Mental health access is also impacted by a shortage of primary care providers in the hospital and CBOCs. Even though assignment to a primary care provider is a prerequisite to assignment to a mental health provider, our hospital has not filled a primary care position designated for OIF/OEF/OND veterans that has been vacant for since March of this year, and previously, was only covered two days a week intermittently. OIF/OEF/OND staff was sending consults to primary care for appointments, but were recently told the consults did not go anywhere.
The previous provider in this position had a panel of 1,038 veterans to cover with two days per week in a variety of shielded and different named panels. These veterans are still assigned to that provider even though she no longer has clinical privileges or access to CPRS. Since March, no provider is been doing polytrauma consults, War Related Injury referrals, or monthly treatment review of polytrauma veterans.
One of our CBOCs does not have any primary care provider, causing even longer waits for mental health treatment at the other CBOC.
Veterans who cannot get timely assignments to primary care provider sometimes end up in the emergency room to obtain medication.
Access to primary care is also essential for detecting medical conditions, such as a thyroid disorder, that may be contributing to a veteran’s mental health problems. While patients wait many months for their first primary care appointment, we try to proceed with treatment even though we are missing a “big piece of the puzzle”...
Evening and weekend appointments should be available at the medical center and the CBOCs, but additional clinic hours are simply not possible due to chronic short staffing.
At the Wilmington VA, space shortages interfere with our ability to provide appropriate care. Mental health services are not all provided on the same floor, making it more difficult for clinicians to consult with each other regarding patient needs.
The chronic shortage of medical clerks at our facility also hurts the ability of our mental health clinics to run smoothly. Management is unwilling to hire more clerks, consequently, the clerks we have are always getting pulled away to work in other short staffed areas, without management consulting the affected BH providers.
The clerks have been told that if a patient does not arrive by one minute before the scheduled appointment time, that they should cancel the appointment; they are disciplined if they fail to do so and have more than three “no shows”.
Sadly, new measures for timeliness have encouraged more, not less, management gaming. When a veterans asks for the first available appointment that week, he or she is told that the first available date is “X” and when they ask for date “X”, it is recorded as a desired appointment.
Social workers at my facility universally feel extremely overworked and overwhelmed. When a new position is posted, such as HUD VASH or SUD, the position is only posted internally, and instead of hiring additional staff, social workers are simply transfer from one critical area to the new position.
Our new social work chief has created a very negative work environment, and recently, more than a dozen social workers resigned after being unfairly targeted and being admonished for speaking up for patients.
The new social work chief recently instituted thirty minute therapy sessions, and is ordering social workers to cease providing more time with patients, unless he has been notified. The clerks have been directed to change all appointments to thirty minutes; social workers were never consulted.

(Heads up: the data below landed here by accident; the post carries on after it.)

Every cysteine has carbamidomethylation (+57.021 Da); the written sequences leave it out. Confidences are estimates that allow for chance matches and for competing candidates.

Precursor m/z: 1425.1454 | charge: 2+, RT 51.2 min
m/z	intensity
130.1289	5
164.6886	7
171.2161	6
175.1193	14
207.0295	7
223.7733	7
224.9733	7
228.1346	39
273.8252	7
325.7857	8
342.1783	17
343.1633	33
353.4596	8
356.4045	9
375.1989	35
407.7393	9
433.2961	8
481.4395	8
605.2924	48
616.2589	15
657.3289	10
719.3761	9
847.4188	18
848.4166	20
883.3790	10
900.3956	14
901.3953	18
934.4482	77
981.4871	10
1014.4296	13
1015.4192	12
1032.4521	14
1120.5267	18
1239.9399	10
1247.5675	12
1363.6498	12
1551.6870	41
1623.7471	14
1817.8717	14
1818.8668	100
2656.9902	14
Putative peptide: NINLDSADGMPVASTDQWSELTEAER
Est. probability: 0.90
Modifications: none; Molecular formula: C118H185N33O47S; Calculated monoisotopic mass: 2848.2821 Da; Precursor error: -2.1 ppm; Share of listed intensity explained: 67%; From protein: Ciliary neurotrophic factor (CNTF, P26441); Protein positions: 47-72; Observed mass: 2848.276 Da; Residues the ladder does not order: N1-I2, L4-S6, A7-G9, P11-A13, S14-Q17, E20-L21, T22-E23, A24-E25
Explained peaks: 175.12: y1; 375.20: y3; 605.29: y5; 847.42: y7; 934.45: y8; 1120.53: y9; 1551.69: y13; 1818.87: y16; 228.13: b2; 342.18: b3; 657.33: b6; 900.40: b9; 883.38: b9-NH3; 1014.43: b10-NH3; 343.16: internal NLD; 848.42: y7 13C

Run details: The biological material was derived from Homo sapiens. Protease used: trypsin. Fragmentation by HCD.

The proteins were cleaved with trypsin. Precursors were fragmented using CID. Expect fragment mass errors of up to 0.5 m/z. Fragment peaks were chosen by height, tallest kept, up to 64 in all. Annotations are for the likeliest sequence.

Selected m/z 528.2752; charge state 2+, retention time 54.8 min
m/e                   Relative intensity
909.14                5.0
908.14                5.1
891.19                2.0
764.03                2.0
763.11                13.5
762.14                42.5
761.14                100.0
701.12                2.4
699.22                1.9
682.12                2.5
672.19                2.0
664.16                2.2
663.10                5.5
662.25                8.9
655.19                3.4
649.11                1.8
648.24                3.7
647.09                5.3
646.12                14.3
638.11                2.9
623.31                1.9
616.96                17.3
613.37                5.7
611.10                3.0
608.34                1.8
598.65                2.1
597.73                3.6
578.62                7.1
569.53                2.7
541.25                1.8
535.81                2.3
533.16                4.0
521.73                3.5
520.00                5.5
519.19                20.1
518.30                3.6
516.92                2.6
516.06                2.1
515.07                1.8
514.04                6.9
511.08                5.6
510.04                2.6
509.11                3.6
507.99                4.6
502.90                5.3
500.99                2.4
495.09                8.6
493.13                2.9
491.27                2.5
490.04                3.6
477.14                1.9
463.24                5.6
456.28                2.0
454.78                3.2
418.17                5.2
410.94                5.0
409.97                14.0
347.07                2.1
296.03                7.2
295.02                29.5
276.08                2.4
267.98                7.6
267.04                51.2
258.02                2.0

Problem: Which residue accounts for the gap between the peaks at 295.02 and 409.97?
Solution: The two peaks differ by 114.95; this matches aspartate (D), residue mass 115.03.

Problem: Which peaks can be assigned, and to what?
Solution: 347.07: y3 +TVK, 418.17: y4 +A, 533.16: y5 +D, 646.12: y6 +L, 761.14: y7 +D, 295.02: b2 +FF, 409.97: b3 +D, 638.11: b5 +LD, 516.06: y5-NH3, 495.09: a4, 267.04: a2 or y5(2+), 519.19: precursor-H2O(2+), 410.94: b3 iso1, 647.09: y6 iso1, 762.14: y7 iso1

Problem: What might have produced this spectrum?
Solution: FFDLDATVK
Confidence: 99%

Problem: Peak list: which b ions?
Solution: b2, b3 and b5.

The chief has not informed staff of the guidelines he will apply to determine whether longer sessions are appropriate. Our social workers feel as if these major changes are being made based only on anecdotal evidence, rather than a solid justification for reducing patient access to therapy, resulting in a lower quality of care.
Workplace morale is also harmed by management’s practice of passing over existing social work staff for internal promotions, and, instead, hiring new clinicians with no VA experience for higher positions and chief positions. When internal promotions do occur, management does not backfill the vacant position, yet they expect other fully assigned social workers to take over other one or two vacated positions in addition to their own full time responsibilities.
Our social workers report that there is an overreliance on group therapy for substance abuse treatment, noting that some veterans have more intense needs or are too introverted for group treatment but are not offered other options.
Social workers at our CBOCs are forced to place patients on long wait lists. At the CBOCs, one social worker may have to handle all therapy, including substance abuse treatment, as well as case management – a growing need in communities that have lost other resources for veterans and their families.
Our patients also face long waits for substance abuse treatment. Our clinicians are very frustrated; a two month wait for services does not work for these patients. If a veteran is ready to quit, we have to get them into the VA now or the window may close!
Reports from other VA facilities
Psychiatrist in general mental clinic:
This clinician recently transferred to Comp & Pen because he could no longer handle the stress and frustration of trying to provide BH treatment with severe staff shortages. He feels as if staffing levels will “never catch up” with the growing demand for services, and that at his medical center, trying to keep up with patients’ needs is like “a finger in the dike”.